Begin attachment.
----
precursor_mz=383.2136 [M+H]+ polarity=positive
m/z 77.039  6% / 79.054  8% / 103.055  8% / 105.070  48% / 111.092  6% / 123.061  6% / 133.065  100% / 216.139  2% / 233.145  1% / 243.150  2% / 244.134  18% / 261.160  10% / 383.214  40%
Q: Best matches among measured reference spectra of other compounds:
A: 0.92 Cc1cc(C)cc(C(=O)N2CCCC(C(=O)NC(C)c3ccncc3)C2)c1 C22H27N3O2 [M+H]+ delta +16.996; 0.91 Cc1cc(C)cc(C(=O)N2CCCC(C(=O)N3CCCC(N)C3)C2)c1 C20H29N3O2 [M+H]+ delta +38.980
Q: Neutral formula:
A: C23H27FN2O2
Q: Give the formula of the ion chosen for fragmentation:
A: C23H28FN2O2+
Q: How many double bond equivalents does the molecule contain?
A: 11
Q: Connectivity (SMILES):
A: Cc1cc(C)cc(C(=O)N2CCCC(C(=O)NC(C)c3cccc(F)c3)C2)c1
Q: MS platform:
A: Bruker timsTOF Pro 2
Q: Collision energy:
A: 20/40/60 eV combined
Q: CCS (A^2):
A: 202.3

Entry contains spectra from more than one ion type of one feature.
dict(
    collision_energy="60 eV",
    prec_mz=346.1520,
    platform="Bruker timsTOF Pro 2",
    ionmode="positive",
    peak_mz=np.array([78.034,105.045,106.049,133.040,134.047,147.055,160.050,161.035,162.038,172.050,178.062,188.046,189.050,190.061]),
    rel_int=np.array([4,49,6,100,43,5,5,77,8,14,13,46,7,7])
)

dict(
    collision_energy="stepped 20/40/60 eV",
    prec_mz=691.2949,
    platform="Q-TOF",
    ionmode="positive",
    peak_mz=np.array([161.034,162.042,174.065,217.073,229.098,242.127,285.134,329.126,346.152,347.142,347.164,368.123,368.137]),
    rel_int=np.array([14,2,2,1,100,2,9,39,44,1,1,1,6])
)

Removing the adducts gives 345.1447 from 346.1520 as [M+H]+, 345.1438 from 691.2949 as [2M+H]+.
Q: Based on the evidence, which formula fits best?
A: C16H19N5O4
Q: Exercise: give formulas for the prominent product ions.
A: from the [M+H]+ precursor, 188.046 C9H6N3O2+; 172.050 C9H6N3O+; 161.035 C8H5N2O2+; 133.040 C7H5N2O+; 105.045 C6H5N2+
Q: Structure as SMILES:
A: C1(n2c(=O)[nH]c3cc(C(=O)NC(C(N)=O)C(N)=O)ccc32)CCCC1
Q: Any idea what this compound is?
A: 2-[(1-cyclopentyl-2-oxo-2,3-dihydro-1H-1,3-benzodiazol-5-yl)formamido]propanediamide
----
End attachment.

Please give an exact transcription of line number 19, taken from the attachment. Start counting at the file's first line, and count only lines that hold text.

Entry contains spectra from more than one ion type of one feature.